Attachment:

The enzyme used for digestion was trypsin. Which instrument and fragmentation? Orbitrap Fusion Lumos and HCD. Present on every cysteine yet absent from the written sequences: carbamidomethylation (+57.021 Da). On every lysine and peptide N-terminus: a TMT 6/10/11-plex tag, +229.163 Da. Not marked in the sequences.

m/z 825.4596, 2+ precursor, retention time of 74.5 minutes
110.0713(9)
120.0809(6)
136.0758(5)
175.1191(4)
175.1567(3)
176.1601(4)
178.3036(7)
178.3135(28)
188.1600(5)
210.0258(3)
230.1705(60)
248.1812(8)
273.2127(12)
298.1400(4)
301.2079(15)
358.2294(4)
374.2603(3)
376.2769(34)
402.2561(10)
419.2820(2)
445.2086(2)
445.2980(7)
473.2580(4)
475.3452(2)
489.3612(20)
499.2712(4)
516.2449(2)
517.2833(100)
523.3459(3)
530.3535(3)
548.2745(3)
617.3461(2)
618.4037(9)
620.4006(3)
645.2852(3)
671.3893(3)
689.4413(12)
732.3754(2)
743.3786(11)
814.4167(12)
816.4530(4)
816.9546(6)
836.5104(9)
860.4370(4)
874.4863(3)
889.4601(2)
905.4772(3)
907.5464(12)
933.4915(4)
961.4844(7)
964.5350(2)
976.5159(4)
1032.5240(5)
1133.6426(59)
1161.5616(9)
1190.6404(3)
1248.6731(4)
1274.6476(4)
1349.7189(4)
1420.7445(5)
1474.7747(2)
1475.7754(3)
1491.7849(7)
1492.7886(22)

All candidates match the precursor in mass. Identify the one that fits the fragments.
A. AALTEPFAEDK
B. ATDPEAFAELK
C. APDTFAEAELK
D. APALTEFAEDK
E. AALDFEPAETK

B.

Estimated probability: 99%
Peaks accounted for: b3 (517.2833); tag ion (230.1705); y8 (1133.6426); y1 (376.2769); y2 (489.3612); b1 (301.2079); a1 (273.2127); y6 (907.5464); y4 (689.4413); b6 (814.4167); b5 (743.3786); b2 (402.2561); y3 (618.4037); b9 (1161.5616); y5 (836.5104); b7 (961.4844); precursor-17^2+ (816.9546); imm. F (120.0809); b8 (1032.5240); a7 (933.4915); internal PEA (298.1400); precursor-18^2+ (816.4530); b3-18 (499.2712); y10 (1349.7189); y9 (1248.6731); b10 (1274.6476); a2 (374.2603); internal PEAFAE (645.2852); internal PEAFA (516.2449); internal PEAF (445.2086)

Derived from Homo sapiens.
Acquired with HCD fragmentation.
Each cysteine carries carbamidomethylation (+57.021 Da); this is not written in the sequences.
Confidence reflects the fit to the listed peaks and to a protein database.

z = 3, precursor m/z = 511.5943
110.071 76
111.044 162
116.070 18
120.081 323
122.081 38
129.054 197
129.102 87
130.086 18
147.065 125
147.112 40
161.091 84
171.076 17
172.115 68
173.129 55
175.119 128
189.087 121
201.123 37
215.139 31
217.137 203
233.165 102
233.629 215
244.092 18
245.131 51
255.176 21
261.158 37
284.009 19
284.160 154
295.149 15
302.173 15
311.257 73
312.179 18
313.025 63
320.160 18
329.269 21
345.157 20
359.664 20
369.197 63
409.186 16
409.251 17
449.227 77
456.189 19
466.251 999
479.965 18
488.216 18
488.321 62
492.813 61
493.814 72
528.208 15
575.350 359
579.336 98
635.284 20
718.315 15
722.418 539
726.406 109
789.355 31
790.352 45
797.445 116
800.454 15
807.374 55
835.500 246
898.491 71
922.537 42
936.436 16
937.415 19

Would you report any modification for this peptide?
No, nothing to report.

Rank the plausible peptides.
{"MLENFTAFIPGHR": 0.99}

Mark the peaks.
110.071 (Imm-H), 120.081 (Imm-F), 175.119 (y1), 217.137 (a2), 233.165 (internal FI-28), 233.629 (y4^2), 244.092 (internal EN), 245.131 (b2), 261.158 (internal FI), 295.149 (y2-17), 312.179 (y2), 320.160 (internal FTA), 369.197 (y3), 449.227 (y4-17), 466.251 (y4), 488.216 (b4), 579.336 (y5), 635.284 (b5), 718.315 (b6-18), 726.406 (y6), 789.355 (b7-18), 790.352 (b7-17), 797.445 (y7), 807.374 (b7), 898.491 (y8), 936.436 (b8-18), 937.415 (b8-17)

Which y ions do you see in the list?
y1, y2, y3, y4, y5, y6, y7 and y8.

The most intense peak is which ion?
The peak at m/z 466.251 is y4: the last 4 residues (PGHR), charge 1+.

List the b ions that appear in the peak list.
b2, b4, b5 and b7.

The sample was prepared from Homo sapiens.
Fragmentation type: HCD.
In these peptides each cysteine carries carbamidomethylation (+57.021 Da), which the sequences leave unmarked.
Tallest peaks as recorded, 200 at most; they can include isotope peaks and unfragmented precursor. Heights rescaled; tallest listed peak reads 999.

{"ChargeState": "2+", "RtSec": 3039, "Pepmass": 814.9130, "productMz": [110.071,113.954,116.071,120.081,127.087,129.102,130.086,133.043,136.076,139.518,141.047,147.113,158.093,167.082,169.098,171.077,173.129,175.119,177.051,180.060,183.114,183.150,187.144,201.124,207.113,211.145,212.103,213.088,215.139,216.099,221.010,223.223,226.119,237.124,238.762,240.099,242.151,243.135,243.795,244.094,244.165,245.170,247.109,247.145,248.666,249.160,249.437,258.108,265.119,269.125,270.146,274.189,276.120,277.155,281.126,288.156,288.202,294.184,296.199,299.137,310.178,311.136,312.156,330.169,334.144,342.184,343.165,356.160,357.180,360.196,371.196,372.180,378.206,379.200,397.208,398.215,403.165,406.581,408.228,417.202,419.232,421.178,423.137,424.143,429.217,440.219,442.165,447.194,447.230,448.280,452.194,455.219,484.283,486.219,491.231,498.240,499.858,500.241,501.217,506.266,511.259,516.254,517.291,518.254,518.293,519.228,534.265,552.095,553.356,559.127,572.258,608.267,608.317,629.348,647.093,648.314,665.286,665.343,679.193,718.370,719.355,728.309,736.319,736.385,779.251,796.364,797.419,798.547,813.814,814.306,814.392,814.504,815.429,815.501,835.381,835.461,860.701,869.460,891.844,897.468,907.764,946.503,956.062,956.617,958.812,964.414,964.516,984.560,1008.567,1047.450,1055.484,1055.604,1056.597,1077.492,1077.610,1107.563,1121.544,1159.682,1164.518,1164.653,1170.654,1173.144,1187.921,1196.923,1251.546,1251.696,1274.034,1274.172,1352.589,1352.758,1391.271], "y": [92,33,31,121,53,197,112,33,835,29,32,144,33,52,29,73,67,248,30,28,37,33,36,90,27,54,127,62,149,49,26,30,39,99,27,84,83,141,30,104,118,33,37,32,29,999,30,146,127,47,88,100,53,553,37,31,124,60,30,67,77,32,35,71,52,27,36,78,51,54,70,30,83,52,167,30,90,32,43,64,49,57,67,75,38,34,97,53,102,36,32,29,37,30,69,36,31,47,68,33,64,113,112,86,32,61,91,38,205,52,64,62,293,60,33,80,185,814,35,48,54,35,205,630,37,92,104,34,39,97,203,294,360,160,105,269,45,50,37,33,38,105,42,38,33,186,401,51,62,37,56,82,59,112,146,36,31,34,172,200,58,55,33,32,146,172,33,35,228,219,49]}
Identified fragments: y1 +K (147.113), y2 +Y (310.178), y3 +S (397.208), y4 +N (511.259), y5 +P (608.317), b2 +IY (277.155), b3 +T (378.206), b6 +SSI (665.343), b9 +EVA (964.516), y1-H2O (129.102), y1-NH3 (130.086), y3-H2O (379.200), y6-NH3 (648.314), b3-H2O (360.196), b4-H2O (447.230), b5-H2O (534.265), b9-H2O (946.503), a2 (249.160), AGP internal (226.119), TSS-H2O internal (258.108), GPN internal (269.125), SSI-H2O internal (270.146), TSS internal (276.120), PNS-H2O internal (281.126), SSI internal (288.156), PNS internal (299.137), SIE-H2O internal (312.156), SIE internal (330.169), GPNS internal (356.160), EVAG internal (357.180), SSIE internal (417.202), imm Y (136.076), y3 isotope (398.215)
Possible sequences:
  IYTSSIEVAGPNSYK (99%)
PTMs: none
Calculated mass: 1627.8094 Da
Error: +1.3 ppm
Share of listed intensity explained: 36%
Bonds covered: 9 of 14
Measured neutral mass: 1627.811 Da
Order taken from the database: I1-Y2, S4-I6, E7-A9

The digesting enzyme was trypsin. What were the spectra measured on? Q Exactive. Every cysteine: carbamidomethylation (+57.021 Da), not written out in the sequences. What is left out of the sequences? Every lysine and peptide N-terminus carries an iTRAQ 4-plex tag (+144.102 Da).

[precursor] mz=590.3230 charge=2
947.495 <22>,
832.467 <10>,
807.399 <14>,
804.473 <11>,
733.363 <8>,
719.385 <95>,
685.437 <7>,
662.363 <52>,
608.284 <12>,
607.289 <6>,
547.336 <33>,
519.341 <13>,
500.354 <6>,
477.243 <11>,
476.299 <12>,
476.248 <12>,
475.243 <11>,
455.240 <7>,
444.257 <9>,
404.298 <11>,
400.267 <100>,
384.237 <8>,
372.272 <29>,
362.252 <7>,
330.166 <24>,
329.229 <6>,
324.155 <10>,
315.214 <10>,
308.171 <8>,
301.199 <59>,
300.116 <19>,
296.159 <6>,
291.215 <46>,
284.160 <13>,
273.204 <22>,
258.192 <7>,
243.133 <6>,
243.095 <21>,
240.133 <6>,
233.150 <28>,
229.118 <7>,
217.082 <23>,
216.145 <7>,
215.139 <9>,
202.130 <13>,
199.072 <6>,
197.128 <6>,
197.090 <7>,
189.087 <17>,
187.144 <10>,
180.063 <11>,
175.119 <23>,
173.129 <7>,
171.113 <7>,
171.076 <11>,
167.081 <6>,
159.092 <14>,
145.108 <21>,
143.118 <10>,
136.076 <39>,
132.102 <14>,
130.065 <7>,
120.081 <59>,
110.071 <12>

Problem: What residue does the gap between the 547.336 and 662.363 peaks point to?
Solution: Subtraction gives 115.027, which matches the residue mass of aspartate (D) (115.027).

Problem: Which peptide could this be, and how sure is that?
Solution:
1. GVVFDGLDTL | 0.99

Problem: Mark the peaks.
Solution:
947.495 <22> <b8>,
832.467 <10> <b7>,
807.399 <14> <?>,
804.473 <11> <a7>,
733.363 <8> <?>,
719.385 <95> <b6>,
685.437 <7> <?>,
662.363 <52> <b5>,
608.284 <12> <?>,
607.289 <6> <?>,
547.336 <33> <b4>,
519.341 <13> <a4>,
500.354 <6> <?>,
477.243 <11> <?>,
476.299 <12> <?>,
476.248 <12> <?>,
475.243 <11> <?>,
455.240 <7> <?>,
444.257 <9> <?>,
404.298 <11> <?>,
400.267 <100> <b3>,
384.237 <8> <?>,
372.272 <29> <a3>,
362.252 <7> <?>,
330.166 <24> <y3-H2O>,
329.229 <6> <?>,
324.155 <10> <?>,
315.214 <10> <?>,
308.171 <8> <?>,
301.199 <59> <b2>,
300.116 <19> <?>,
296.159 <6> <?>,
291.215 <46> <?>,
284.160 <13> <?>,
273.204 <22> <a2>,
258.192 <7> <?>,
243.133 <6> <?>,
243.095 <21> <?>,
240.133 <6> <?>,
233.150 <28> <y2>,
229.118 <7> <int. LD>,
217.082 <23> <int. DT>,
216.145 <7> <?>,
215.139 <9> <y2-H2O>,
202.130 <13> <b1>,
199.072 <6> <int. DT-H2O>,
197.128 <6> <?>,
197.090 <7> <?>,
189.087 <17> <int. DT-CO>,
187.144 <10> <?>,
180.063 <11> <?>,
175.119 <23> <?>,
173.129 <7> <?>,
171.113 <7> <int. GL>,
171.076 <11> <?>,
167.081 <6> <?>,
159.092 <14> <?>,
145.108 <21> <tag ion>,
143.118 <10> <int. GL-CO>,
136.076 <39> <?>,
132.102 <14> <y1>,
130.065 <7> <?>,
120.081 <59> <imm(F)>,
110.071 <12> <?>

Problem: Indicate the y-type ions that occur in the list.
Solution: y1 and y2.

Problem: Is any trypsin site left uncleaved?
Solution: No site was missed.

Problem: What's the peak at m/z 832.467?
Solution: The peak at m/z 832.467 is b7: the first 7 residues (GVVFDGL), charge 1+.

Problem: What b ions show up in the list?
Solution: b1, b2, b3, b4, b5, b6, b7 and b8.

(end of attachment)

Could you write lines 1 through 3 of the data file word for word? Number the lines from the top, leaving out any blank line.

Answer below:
The enzyme used for digestion was trypsin. Which instrument and fragmentation? Orbitrap Fusion Lumos and HCD. Present on every cysteine yet absent from the written sequences: carbamidomethylation (+57.021 Da). On every lysine and peptide N-terminus: a TMT 6/10/11-plex tag, +229.163 Da. Not marked in the sequences.

m/z 825.4596, 2+ precursor, retention time of 74.5 minutes
110.0713(9)